By Jonathan Tucker | Principal, Research & Development Tax Credits

On June 21, 2024, the IRS released an updated draft form 6765 – Credit for Increasing Research Activities, the tax form taxpayers must file with their tax returns to claim the R&D tax credit. This revised draft provides much-needed relief for taxpayers by reducing the amount of information required on the tax form and introducing several safe harbors.

KBKG Insight:

Prior to the 2024 tax year, some CPAs were able to claim R&D credits for their smaller clients without hiring a 3rd party expert. While the introduction of safe harbors has eased the burden for smaller taxpayers, many will still be required to provide onerous amounts of information. Due to these cumbersome and complex requirements, CPAs should consider using an experienced R&D Credit expert for credit claims over $50,000. However, for claims less than $50,000, CPAs can use KBKG’s Dash.tax R&D Credit software to calculate and report the appropriate R&D Credit.

Background

On September 15, 2023, the IRS released an initial draft of a new form 6765. This draft form was in reaction to Chief Counsel Memorandum 20214101F, which required all taxpayers filing an amended tax return to claim the R&D Tax Credit to provide an exorbitant amount of information. The release of this form would require taxpayers to include this same information on original return filings as well, regardless of the size of the taxpayer and magnitude of the R&D tax credit.

The IRS requested public comment on this initial draft form 6765, which they appeared to have taken seriously and provided relief based on many stakeholder comments. The most significant changes are for small and medium businesses. Section G, the business component detail, on the draft form 6765 will be optional for “qualified small business” taxpayers that are electing the payroll tax credit and for taxpayers that have total qualified research expenditures (“QREs”) equal to or less than $1.5 million and gross receipts equal to or less than $50 million.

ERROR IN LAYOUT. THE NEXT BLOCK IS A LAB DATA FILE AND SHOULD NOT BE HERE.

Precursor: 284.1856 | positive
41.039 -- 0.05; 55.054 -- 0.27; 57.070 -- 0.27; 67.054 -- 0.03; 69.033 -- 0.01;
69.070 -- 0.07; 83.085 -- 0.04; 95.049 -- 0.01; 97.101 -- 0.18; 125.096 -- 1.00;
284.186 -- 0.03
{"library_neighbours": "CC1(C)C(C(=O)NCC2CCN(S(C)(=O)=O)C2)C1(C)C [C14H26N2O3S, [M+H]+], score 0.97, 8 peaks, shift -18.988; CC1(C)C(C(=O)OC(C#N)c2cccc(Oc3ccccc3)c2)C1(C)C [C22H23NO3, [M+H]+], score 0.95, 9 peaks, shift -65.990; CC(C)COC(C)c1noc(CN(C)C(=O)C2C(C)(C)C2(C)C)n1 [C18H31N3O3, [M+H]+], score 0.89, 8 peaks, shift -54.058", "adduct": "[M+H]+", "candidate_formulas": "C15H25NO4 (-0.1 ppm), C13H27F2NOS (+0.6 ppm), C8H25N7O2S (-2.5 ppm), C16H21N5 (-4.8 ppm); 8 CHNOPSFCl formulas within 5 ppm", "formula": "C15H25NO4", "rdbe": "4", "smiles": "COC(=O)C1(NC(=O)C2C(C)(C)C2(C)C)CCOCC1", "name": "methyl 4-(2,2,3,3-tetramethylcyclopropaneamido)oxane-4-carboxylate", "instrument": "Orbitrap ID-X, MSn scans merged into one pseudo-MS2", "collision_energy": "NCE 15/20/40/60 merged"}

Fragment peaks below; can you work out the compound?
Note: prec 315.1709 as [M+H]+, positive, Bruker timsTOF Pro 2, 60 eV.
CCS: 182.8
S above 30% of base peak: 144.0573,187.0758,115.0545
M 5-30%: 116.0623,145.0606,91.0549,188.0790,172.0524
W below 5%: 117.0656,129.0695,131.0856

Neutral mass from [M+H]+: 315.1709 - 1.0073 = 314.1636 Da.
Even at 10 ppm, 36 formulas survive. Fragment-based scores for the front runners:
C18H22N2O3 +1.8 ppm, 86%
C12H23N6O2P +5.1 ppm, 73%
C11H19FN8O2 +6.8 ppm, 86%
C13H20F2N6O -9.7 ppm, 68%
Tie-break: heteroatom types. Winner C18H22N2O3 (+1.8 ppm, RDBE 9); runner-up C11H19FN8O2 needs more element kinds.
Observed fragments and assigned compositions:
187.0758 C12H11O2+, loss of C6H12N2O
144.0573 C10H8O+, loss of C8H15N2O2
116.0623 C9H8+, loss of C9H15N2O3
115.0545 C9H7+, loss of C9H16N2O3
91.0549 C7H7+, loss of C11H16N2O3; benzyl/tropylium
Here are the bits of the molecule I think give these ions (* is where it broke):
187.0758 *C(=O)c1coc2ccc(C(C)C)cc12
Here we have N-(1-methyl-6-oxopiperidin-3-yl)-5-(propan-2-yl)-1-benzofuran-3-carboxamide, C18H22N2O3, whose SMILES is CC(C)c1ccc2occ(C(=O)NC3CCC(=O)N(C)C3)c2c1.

For larger taxpayers that do not meet the requirements above, the IRS reduced the number of business components that must be reported in Section G. For these taxpayers, they must report 80% of their total QREs in descending order by business component, but with a maximum of 50 business components. In addition, the amount of information required to be provided for each business component has been reduced. Taxpayers are no longer required to delineate whether a business component is new/improved, a sale/lease/license, or provide a description of the information sought to be discovered.

The IRS will release the instructions for filing at a later date, which will outline business component selection types (which have also been reduced), and the definitions for officers, controlled group reporting and business component descriptive names.

This revised Section G is optional for all taxpayers, regardless of size, for tax year 2024 (processing year 2025). Section G will be effective for required taxpayers, as outlined above, for tax year 2025 (processing year 2026).

Action Items

Claiming the R&D tax credit is not getting easier and is becoming more scrutinized by the IRS. To get help with claiming the R&D tax credit, please reach out to a KBKG representative or visit KBKG.com for more information.

About the Author

Jonathan Tucker, Principal | KBKG

Jonathan Tucker | Principal – Research & Development Tax Credits

Jonathan Tucker is based in Atlanta, GA, and has over 20 years of experience providing federal business tax advisory services, primarily in R&D tax credits, to clients in various industries including technology, manufacturing, transportation, healthcare, retail and consumer products, hospitality, media and entertainment, financial, and other professional services industries. Read More